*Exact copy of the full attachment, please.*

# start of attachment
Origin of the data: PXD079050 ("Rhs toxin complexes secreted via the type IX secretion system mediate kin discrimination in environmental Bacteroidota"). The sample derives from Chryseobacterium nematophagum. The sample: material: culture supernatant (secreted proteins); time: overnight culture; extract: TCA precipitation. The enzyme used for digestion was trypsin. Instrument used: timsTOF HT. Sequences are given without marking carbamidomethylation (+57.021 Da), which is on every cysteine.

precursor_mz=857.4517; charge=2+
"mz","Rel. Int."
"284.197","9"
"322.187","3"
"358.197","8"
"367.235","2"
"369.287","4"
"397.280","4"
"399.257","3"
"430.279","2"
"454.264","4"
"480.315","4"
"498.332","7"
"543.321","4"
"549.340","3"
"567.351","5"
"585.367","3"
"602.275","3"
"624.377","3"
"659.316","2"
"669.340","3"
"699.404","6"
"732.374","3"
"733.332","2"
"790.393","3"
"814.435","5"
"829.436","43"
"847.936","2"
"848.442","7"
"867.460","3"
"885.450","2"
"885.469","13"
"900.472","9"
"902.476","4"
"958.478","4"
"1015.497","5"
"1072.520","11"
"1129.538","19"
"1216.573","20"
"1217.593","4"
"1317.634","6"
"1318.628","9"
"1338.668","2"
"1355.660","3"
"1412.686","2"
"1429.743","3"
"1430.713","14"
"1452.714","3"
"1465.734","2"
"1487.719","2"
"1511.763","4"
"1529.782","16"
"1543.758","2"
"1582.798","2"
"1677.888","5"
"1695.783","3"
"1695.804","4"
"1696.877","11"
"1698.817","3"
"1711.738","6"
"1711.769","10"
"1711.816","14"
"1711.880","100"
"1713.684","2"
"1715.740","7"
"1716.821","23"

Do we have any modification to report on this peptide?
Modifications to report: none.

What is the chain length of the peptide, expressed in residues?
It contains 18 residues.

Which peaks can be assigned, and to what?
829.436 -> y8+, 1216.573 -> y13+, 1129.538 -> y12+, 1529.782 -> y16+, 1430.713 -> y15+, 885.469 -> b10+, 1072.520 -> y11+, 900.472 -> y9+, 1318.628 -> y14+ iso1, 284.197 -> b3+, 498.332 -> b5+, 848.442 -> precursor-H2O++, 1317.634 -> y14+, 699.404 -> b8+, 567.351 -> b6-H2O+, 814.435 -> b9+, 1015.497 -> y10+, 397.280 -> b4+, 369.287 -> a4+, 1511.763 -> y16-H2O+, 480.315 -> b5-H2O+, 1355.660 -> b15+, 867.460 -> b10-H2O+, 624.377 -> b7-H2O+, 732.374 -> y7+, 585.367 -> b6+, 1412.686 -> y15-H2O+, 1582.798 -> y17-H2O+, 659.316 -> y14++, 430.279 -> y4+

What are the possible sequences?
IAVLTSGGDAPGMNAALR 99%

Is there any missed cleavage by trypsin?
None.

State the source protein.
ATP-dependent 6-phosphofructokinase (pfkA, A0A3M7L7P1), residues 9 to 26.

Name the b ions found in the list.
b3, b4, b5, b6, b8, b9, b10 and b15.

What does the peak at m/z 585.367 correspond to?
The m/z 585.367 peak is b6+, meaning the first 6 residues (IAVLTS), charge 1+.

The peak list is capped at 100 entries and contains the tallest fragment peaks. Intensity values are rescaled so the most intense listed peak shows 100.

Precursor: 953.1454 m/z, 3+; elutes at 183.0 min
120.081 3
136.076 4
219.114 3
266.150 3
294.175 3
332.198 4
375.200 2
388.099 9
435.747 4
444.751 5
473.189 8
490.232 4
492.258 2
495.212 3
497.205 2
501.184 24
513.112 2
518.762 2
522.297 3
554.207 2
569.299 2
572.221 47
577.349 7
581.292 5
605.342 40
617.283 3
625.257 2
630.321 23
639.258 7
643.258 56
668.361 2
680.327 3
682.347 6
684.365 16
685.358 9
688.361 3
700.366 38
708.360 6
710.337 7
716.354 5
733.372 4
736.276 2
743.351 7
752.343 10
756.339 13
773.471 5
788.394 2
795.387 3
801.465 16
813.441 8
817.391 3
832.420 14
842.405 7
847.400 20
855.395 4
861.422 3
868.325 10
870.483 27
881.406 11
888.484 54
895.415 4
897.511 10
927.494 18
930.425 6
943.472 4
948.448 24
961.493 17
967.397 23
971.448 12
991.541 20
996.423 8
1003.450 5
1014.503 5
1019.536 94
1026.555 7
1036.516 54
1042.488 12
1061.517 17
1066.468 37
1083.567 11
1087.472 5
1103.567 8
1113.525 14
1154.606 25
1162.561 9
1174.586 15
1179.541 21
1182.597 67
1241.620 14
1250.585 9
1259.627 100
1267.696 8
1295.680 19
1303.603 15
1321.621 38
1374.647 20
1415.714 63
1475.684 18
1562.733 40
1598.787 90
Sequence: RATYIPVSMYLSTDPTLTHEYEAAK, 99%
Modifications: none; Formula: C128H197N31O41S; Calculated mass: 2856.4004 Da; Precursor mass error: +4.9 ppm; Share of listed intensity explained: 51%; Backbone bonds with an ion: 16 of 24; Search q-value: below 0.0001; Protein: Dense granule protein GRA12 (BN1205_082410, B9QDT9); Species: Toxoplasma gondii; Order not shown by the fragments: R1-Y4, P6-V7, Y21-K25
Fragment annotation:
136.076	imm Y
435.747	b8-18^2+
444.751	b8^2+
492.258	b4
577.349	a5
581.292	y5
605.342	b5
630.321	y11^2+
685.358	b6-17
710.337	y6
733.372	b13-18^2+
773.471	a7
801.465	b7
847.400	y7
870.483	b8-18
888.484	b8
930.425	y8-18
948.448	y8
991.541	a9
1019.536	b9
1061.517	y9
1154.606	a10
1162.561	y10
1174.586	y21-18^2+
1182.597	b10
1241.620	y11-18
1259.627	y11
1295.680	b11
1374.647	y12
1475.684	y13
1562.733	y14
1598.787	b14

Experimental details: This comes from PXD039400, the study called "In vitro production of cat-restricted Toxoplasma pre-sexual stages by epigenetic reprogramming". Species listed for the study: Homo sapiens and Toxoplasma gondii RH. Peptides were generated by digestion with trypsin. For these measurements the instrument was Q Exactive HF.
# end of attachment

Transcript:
Origin of the data: PXD079050 ("Rhs toxin complexes secreted via the type IX secretion system mediate kin discrimination in environmental Bacteroidota"). The sample derives from Chryseobacterium nematophagum. The sample: material: culture supernatant (secreted proteins); time: overnight culture; extract: TCA precipitation. The enzyme used for digestion was trypsin. Instrument used: timsTOF HT. Sequences are given without marking carbamidomethylation (+57.021 Da), which is on every cysteine.

precursor_mz=857.4517; charge=2+
"mz","Rel. Int."
"284.197","9"
"322.187","3"
"358.197","8"
"367.235","2"
"369.287","4"
"397.280","4"
"399.257","3"
"430.279","2"
"454.264","4"
"480.315","4"
"498.332","7"
"543.321","4"
"549.340","3"
"567.351","5"
"585.367","3"
"602.275","3"
"624.377","3"
"659.316","2"
"669.340","3"
"699.404","6"
"732.374","3"
"733.332","2"
"790.393","3"
"814.435","5"
"829.436","43"
"847.936","2"
"848.442","7"
"867.460","3"
"885.450","2"
"885.469","13"
"900.472","9"
"902.476","4"
"958.478","4"
"1015.497","5"
"1072.520","11"
"1129.538","19"
"1216.573","20"
"1217.593","4"
"1317.634","6"
"1318.628","9"
"1338.668","2"
"1355.660","3"
"1412.686","2"
"1429.743","3"
"1430.713","14"
"1452.714","3"
"1465.734","2"
"1487.719","2"
"1511.763","4"
"1529.782","16"
"1543.758","2"
"1582.798","2"
"1677.888","5"
"1695.783","3"
"1695.804","4"
"1696.877","11"
"1698.817","3"
"1711.738","6"
"1711.769","10"
"1711.816","14"
"1711.880","100"
"1713.684","2"
"1715.740","7"
"1716.821","23"

Do we have any modification to report on this peptide?
Modifications to report: none.

What is the chain length of the peptide, expressed in residues?
It contains 18 residues.

Which peaks can be assigned, and to what?
829.436 -> y8+, 1216.573 -> y13+, 1129.538 -> y12+, 1529.782 -> y16+, 1430.713 -> y15+, 885.469 -> b10+, 1072.520 -> y11+, 900.472 -> y9+, 1318.628 -> y14+ iso1, 284.197 -> b3+, 498.332 -> b5+, 848.442 -> precursor-H2O++, 1317.634 -> y14+, 699.404 -> b8+, 567.351 -> b6-H2O+, 814.435 -> b9+, 1015.497 -> y10+, 397.280 -> b4+, 369.287 -> a4+, 1511.763 -> y16-H2O+, 480.315 -> b5-H2O+, 1355.660 -> b15+, 867.460 -> b10-H2O+, 624.377 -> b7-H2O+, 732.374 -> y7+, 585.367 -> b6+, 1412.686 -> y15-H2O+, 1582.798 -> y17-H2O+, 659.316 -> y14++, 430.279 -> y4+

What are the possible sequences?
IAVLTSGGDAPGMNAALR 99%

Is there any missed cleavage by trypsin?
None.

State the source protein.
ATP-dependent 6-phosphofructokinase (pfkA, A0A3M7L7P1), residues 9 to 26.

Name the b ions found in the list.
b3, b4, b5, b6, b8, b9, b10 and b15.

What does the peak at m/z 585.367 correspond to?
The m/z 585.367 peak is b6+, meaning the first 6 residues (IAVLTS), charge 1+.

The peak list is capped at 100 entries and contains the tallest fragment peaks. Intensity values are rescaled so the most intense listed peak shows 100.

Precursor: 953.1454 m/z, 3+; elutes at 183.0 min
120.081 3
136.076 4
219.114 3
266.150 3
294.175 3
332.198 4
375.200 2
388.099 9
435.747 4
444.751 5
473.189 8
490.232 4
492.258 2
495.212 3
497.205 2
501.184 24
513.112 2
518.762 2
522.297 3
554.207 2
569.299 2
572.221 47
577.349 7
581.292 5
605.342 40
617.283 3
625.257 2
630.321 23
639.258 7
643.258 56
668.361 2
680.327 3
682.347 6
684.365 16
685.358 9
688.361 3
700.366 38
708.360 6
710.337 7
716.354 5
733.372 4
736.276 2
743.351 7
752.343 10
756.339 13
773.471 5
788.394 2
795.387 3
801.465 16
813.441 8
817.391 3
832.420 14
842.405 7
847.400 20
855.395 4
861.422 3
868.325 10
870.483 27
881.406 11
888.484 54
895.415 4
897.511 10
927.494 18
930.425 6
943.472 4
948.448 24
961.493 17
967.397 23
971.448 12
991.541 20
996.423 8
1003.450 5
1014.503 5
1019.536 94
1026.555 7
1036.516 54
1042.488 12
1061.517 17
1066.468 37
1083.567 11
1087.472 5
1103.567 8
1113.525 14
1154.606 25
1162.561 9
1174.586 15
1179.541 21
1182.597 67
1241.620 14
1250.585 9
1259.627 100
1267.696 8
1295.680 19
1303.603 15
1321.621 38
1374.647 20
1415.714 63
1475.684 18
1562.733 40
1598.787 90
Sequence: RATYIPVSMYLSTDPTLTHEYEAAK, 99%
Modifications: none; Formula: C128H197N31O41S; Calculated mass: 2856.4004 Da; Precursor mass error: +4.9 ppm; Share of listed intensity explained: 51%; Backbone bonds with an ion: 16 of 24; Search q-value: below 0.0001; Protein: Dense granule protein GRA12 (BN1205_082410, B9QDT9); Species: Toxoplasma gondii; Order not shown by the fragments: R1-Y4, P6-V7, Y21-K25
Fragment annotation:
136.076	imm Y
435.747	b8-18^2+
444.751	b8^2+
492.258	b4
577.349	a5
581.292	y5
605.342	b5
630.321	y11^2+
685.358	b6-17
710.337	y6
733.372	b13-18^2+
773.471	a7
801.465	b7
847.400	y7
870.483	b8-18
888.484	b8
930.425	y8-18
948.448	y8
991.541	a9
1019.536	b9
1061.517	y9
1154.606	a10
1162.561	y10
1174.586	y21-18^2+
1182.597	b10
1241.620	y11-18
1259.627	y11
1295.680	b11
1374.647	y12
1475.684	y13
1562.733	y14
1598.787	b14

Experimental details: This comes from PXD039400, the study called "In vitro production of cat-restricted Toxoplasma pre-sexual stages by epigenetic reprogramming". Species listed for the study: Homo sapiens and Toxoplasma gondii RH. Peptides were generated by digestion with trypsin. For these measurements the instrument was Q Exactive HF.